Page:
Quarterback Read Description Versus Cover 3: Read the outside line backer on the snap. If he widens, throw the inside slant to the slot on your third step, keeping the ball away from the inside linebacker. If the outside linebackersits inside, press on your third step and deliver the outside slant to the split end. Versus Cover 2/4: Read the outside linebacker (Sam or Will) on the snap. If he widens, throw the inside slant to the slot on your third step. If the outside linebacker sits inside, press on your third step and deliver the outside slant to the split end. Indentify where the safety is playing. If he is robbing, ensure you don’t lead the split end into him. Versus Cover 0/1: If you can hit the inside slant versus man coverage, we should score a touchdown. Perimeter Assignments Split End: Five-step slant. Slot: Inside slant. Outside foot back. Immediately stem off the line of scrimmage and stick your third step. Explode inside, but stay vertical. Look for the ball off your third step. Double Hitch The double hitch is a great route versus umbrella coverage with soft corners (Diagram 6).
make a play. Throw to the receiver with the best matchup. Perimeter Assignments Split End: Four-step fade. Stem to the inside on the first three steps, plant and explode off your fourth step. Get width and separate from the defensive back. Slot: Three-step slant. Shotgun Quick Rollout Package We have gained a great advantage in big games by running the rollout package from the shotgun. This package has increased the efficiency of the 3-step game because it has added an edge threat to the quick game. It is a package that is nearly unstoppable when the one back makes his cut and the quarterback throws on time. Quarterback Fundamentals From the Gun The quarterback catches the football, opens parallel to the line of scrimmage with the playside foot, crossesover with the second step, turns his shoulders and throws. The quarterback will throw on his third step to his throwing hand, fourth step to the opposite side. Rollout Protection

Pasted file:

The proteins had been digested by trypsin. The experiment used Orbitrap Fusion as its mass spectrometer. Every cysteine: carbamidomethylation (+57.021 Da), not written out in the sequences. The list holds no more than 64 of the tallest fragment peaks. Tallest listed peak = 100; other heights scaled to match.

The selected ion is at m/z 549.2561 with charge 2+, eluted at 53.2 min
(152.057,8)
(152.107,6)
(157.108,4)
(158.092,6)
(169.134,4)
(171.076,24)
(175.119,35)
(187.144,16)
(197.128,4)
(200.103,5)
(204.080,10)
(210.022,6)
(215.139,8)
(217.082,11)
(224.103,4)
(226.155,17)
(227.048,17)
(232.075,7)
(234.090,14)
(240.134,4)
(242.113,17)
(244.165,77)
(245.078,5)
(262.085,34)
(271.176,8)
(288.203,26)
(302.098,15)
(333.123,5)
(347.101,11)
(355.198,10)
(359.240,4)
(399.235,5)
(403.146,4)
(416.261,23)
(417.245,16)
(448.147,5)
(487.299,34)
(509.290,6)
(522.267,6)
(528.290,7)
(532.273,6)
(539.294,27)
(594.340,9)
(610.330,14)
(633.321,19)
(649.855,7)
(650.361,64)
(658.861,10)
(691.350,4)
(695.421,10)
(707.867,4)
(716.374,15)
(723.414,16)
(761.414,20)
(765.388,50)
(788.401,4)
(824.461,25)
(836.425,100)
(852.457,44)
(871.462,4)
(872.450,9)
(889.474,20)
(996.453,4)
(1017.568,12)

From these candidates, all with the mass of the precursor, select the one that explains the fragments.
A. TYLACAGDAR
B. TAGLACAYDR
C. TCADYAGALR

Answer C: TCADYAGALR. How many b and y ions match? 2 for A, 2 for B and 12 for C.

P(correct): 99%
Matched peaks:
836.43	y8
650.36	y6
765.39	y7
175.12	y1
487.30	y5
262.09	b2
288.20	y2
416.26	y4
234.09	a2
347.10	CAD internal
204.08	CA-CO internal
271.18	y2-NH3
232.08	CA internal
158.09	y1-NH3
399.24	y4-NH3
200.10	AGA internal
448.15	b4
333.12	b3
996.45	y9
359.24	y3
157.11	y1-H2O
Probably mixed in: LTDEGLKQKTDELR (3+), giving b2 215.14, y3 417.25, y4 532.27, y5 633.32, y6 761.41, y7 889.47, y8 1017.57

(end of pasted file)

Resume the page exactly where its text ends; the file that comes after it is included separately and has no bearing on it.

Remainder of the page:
Quarterback Read Description Versus All Coverages: Read the outside linebacker on the snap. If he flies to the flat, throw the inside hitch to the slot. If he sits on the slot, throw the hitch on your third step. Perimeter Assignments Split End: Five-step hitch. Explode vertical, threatening the fade, stick your fifth step and snap your head to the quarterback. Expect the football to be thrown to the sideline shoulder. Do not drift. Slot: Five-step hitch. Explode vertical, threatening the inside seam, stick your fifth step and snap your head to the quarterback. Expect the football to be thrown to the sideline shoulder. Do not drift. The Fade The fade is a great route versus man coverage. We throw the football to the outside shoulder at 20-24 yards. Versus a hard corner with a safety over the top, we will throw the football with great velocity to a point 18-20 yards downfield 1-2 yards from the sideline.